Not His Best Work: John Keegan’s The American Civil War

John Keegan's American Civil WarKeegan, John. The American Civil War: A Military History. New York: Random House, 2009.

As a fan of John Keegan’s groundbreaking work The Face of Battle, I embarked with great excitement on his last work, The American Civil War. I specifically looked forward to both the trailblazing analysis he would bring to my favorite conflict as well as the relative distance he might have from the oft-romanticized war as an Englishman. Unfortunately, in many ways he appears to have approached the subject with a bit too much distance.

The book’s critical flaw lies in its many factual errors. I’m not just talking about “the Civil War ended at Appomattox”-type nitpicking errors–I’m talking about serious, glaring, and incredibly basic mistakes. Keegan mixes up Ulysses S. Grant and William T. Sherman on multiple occasions, at times even misattributing their quotes. He also regularly confuses the Cumberland and Tennessee Rivers as well as the states of Tennessee and Kentucky. When Keegan reaches the Battle of Gettysburg, he chooses to focus on little else besides McPherson’s Ridge, Little Round Top, and Pickett’s Charge, as if his only source of knowledge on the battle was the film Gettysburg. The book is billed as a “big picture” overview of the war, so from this angle all of these errors and misjudgements could be passed off as relatively minor, more the fault of poor editing than anything else, but the book also suffers from a number of narrative missteps as well.

Throughout the book, Keegan–knowingly or not–asserts as fact a number of tenants of Lost Cause mythology, namely the notions that the Confederacy was doomed from the onset and that Confederate soldiers on the whole fought harder and better but were ultimately overrun by superior Union numbers. In the book’s final pages, Keegan makes it explicitly clear that he subscribes to these myths wholeheartedly: “Unit for unit, and perhaps man for man, the Confederate army exceeded that of the Union in quality, so that the Union triumphed in the end only because of larger numbers and greater wealth of resources” (364). Of course, the South very nearly could have won the war at any number of points during the conflict up to the capture of Atlanta in September 1864, and there is no evidence that Confederate soldiers by virtue of the flag they fought under exercised any advantageous characteristic that made them superior fighting men to their Union counterparts. I had hoped that Keegan’s perceived lack of a personal stake in the conflict as an Englishman would prevent him from making such romanticized claims, but alas.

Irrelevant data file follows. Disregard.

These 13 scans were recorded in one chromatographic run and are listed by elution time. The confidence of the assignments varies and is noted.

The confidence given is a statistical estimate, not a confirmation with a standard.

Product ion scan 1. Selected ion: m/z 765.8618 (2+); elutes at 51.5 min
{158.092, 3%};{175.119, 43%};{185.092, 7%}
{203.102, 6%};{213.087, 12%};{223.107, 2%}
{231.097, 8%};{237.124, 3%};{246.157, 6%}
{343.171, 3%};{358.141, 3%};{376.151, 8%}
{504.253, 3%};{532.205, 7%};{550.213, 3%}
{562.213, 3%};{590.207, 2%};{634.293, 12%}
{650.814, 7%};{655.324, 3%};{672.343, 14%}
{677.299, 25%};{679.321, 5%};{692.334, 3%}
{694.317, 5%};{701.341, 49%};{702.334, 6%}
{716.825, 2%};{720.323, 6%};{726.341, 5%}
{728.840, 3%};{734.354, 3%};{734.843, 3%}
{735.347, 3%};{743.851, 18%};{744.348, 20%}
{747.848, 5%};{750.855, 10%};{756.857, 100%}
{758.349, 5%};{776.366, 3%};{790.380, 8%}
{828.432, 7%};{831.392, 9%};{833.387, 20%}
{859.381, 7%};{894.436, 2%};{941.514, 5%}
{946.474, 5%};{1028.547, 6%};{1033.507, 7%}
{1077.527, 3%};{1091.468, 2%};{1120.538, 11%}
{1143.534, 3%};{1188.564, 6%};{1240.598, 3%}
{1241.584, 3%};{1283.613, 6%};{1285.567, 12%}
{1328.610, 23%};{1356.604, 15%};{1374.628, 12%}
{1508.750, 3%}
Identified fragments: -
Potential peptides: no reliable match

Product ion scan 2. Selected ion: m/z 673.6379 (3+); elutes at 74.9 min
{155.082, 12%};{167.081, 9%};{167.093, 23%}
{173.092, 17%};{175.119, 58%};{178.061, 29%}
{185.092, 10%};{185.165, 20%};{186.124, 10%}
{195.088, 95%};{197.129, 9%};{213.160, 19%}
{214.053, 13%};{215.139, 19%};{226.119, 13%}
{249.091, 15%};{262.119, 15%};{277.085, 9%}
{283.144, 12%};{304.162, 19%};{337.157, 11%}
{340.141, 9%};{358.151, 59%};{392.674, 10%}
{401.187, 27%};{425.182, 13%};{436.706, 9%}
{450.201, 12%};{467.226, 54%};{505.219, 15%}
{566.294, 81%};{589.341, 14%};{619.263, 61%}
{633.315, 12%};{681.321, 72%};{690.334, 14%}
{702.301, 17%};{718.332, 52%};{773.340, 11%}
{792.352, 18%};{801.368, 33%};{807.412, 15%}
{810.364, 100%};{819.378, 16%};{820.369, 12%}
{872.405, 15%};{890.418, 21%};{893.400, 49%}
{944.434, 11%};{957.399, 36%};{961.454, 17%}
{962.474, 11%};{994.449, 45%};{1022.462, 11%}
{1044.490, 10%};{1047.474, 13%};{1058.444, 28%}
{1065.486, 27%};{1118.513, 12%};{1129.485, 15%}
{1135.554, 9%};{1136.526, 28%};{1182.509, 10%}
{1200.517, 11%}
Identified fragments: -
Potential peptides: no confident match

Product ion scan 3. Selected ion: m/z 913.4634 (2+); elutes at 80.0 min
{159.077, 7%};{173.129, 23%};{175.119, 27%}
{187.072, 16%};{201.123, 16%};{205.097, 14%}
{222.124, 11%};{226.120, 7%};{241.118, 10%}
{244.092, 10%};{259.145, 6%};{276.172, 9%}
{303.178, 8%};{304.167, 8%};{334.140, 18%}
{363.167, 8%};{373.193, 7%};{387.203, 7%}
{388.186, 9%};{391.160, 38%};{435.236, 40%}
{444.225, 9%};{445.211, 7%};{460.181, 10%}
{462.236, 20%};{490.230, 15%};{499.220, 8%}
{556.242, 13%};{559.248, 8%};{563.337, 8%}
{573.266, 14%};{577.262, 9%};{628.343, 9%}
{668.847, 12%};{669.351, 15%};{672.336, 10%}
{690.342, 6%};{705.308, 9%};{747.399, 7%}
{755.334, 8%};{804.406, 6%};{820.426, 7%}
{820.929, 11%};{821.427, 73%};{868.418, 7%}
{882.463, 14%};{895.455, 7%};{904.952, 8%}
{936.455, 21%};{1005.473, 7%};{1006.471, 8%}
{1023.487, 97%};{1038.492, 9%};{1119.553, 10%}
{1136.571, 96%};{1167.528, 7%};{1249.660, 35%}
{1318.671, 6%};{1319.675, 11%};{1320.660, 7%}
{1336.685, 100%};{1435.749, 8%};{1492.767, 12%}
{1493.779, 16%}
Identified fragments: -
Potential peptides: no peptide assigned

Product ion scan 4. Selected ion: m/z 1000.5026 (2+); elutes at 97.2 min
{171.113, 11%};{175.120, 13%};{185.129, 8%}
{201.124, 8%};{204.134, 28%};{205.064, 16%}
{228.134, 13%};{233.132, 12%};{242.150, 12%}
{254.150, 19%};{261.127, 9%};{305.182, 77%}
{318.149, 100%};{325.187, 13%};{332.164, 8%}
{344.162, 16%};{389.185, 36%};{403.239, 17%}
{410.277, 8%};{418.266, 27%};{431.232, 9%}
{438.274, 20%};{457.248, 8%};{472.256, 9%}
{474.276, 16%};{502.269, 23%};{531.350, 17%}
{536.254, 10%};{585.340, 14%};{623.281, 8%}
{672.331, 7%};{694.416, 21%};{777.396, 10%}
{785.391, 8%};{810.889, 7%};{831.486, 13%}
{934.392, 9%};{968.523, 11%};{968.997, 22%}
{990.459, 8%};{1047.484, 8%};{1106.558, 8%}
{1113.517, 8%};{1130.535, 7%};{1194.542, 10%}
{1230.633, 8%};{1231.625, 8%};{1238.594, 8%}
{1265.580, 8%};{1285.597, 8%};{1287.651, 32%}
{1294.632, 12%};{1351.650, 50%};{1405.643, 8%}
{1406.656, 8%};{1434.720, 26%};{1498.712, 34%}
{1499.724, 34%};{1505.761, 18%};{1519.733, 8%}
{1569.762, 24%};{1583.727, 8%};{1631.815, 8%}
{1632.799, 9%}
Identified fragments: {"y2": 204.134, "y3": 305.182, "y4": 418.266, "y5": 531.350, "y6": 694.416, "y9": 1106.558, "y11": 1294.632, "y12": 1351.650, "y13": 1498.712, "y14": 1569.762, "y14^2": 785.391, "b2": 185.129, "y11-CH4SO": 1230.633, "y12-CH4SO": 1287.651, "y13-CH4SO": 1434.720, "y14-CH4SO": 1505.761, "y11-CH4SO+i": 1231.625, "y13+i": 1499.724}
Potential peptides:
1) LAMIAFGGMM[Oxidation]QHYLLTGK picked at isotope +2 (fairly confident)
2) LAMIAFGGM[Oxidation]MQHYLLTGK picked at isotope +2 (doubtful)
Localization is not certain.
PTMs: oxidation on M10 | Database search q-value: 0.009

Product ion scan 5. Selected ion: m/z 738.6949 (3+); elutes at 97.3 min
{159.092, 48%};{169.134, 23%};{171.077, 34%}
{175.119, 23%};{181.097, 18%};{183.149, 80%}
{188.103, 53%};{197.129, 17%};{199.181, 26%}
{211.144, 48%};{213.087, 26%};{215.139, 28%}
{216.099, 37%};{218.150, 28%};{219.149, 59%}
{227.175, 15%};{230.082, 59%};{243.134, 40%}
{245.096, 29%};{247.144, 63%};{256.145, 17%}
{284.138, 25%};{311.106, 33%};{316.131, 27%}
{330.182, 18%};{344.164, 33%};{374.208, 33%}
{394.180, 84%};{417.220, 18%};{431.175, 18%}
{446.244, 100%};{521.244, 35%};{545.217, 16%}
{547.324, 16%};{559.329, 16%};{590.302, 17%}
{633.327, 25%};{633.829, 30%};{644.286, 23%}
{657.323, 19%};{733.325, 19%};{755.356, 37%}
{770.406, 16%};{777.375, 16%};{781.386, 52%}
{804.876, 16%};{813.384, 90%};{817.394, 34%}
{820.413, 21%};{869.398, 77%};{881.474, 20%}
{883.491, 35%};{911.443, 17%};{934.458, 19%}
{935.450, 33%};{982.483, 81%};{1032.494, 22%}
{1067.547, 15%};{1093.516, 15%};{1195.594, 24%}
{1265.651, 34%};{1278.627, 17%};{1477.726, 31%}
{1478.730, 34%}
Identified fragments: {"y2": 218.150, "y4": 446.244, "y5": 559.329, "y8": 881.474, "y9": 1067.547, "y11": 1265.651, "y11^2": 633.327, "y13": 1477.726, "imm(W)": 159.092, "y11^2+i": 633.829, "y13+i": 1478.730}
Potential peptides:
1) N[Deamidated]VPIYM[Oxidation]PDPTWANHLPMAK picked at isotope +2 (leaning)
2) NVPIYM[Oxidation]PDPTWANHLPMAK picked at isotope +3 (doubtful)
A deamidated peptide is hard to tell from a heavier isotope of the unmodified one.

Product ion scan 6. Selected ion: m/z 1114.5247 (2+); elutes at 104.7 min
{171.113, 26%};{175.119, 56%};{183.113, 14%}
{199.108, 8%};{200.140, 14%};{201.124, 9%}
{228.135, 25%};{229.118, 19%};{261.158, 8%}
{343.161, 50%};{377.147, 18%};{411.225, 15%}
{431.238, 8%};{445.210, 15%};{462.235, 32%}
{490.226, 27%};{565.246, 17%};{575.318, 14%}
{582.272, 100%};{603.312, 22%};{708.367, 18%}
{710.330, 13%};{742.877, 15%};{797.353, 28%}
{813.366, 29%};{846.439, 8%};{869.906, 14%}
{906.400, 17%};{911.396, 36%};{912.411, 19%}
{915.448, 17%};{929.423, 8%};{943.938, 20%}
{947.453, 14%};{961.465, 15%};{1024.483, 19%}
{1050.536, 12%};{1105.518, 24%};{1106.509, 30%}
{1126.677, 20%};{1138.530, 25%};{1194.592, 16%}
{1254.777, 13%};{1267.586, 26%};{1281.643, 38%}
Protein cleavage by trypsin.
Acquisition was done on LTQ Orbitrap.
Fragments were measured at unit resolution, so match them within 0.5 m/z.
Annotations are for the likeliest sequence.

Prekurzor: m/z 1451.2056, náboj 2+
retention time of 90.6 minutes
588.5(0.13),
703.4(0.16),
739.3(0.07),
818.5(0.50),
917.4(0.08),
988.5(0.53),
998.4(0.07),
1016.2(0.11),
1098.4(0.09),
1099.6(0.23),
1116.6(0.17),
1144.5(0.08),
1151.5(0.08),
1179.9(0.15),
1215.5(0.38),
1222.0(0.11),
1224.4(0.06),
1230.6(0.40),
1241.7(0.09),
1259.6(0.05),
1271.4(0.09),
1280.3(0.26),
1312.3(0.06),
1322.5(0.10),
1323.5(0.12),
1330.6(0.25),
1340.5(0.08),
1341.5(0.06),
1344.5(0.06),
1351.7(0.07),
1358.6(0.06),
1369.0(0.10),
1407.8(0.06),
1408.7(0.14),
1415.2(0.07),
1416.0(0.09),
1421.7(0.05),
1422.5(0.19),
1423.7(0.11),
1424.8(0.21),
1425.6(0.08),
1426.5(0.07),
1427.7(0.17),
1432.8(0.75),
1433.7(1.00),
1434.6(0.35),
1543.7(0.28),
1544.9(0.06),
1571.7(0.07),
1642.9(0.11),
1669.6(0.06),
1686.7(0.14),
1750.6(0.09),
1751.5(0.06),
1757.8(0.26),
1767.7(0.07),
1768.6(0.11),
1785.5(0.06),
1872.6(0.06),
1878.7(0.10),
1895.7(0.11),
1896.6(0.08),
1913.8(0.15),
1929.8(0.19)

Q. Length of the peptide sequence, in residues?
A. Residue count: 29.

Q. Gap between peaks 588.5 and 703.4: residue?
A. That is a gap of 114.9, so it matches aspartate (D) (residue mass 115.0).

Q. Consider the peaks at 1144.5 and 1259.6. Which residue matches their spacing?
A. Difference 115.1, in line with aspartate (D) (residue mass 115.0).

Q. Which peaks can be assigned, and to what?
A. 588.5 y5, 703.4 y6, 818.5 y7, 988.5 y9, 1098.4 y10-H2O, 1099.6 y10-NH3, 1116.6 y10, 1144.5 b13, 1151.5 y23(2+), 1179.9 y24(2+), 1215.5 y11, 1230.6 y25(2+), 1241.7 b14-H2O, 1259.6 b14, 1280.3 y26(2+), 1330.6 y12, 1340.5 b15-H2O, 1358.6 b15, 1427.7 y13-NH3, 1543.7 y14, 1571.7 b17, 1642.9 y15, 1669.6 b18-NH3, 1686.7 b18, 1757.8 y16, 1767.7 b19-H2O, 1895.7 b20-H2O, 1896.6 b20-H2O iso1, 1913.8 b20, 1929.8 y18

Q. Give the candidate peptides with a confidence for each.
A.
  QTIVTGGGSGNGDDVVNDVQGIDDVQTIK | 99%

Keegan acknowledges the Lost Cause mythos and its influence on the memory of the war–devoting a portion of the final chapters to analyzing the effects of Gone With the Wind–but this acknowledgment clearly did not force any introspective reflection into Keegan’s own understanding of the war and its memory. Most dangerously, Keegan dismisses the Lost Cause as “a highly romanticized legend,” noting that “fortunately for Americans, the Lost Cause took the form of a legend rather than a political movement” (345). Keegan clearly is not well-versed in the postbellum history of the American South, else he would realize the absurdity of this assertion. The Lost Cause myth was the raison d’être for the South’s (and part of the North’s) white supremacist regime that prevented the realization of the Civil War’s political ends and that lives on as a source of domestic terrorism and barriers to racial healing and equality today.